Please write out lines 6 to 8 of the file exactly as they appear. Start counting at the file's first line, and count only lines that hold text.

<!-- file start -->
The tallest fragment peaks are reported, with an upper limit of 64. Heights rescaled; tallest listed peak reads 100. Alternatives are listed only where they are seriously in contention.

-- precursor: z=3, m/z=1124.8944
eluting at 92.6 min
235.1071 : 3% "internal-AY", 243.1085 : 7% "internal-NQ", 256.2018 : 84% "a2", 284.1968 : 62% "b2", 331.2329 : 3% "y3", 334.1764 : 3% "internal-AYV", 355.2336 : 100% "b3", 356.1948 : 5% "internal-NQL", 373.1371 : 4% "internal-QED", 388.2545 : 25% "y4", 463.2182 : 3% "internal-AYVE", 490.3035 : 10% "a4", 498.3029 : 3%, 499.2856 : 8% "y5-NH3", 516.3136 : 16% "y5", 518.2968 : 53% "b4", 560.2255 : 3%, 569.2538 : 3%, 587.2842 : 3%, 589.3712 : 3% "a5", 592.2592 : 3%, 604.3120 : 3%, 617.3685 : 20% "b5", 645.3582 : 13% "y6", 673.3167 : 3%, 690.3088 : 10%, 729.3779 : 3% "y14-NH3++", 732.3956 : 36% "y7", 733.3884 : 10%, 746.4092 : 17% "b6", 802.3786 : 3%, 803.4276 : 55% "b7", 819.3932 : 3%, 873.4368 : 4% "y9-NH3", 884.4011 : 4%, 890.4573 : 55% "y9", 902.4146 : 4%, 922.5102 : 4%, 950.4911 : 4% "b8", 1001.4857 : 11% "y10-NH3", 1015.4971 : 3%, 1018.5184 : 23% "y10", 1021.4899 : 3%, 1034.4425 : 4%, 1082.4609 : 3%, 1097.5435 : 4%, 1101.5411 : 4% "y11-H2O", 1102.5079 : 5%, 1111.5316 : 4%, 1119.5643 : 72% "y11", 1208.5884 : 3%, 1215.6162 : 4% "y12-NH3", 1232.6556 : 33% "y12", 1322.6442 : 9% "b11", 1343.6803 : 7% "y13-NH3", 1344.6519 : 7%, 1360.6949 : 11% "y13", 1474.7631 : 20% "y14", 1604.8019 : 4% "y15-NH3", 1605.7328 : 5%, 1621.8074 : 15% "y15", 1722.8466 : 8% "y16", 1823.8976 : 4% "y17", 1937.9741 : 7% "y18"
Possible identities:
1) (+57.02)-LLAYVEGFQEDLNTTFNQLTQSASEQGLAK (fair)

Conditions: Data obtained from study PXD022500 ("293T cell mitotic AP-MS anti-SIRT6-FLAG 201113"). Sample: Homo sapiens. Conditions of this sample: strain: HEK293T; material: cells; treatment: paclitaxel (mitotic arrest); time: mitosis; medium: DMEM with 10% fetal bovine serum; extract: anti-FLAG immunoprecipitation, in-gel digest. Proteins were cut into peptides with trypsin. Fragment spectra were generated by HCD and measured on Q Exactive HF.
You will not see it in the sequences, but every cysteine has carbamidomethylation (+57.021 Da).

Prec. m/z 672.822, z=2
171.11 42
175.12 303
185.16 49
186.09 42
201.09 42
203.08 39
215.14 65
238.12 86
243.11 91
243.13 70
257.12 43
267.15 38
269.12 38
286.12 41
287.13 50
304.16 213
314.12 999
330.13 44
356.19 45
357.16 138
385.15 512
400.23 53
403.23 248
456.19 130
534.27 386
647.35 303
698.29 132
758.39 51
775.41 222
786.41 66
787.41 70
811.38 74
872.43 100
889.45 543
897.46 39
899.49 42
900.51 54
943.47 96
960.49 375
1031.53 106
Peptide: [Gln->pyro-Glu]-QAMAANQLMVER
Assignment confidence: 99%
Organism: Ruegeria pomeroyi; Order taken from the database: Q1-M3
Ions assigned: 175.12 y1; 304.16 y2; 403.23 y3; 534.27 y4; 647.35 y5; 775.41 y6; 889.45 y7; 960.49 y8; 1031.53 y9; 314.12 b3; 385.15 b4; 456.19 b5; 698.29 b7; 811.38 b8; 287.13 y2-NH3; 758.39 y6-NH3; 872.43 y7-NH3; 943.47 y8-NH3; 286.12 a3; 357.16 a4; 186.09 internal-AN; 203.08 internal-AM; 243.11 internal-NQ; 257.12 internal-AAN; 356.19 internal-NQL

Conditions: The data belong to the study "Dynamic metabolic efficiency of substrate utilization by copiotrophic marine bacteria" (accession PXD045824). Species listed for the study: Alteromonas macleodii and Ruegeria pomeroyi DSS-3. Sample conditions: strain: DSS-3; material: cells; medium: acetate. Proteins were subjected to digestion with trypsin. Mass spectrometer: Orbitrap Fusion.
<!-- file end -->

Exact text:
1) (+57.02)-LLAYVEGFQEDLNTTFNQLTQSASEQGLAK (fair)

Conditions: Data obtained from study PXD022500 ("293T cell mitotic AP-MS anti-SIRT6-FLAG 201113"). Sample: Homo sapiens. Conditions of this sample: strain: HEK293T; material: cells; treatment: paclitaxel (mitotic arrest); time: mitosis; medium: DMEM with 10% fetal bovine serum; extract: anti-FLAG immunoprecipitation, in-gel digest. Proteins were cut into peptides with trypsin. Fragment spectra were generated by HCD and measured on Q Exactive HF.
You will not see it in the sequences, but every cysteine has carbamidomethylation (+57.021 Da).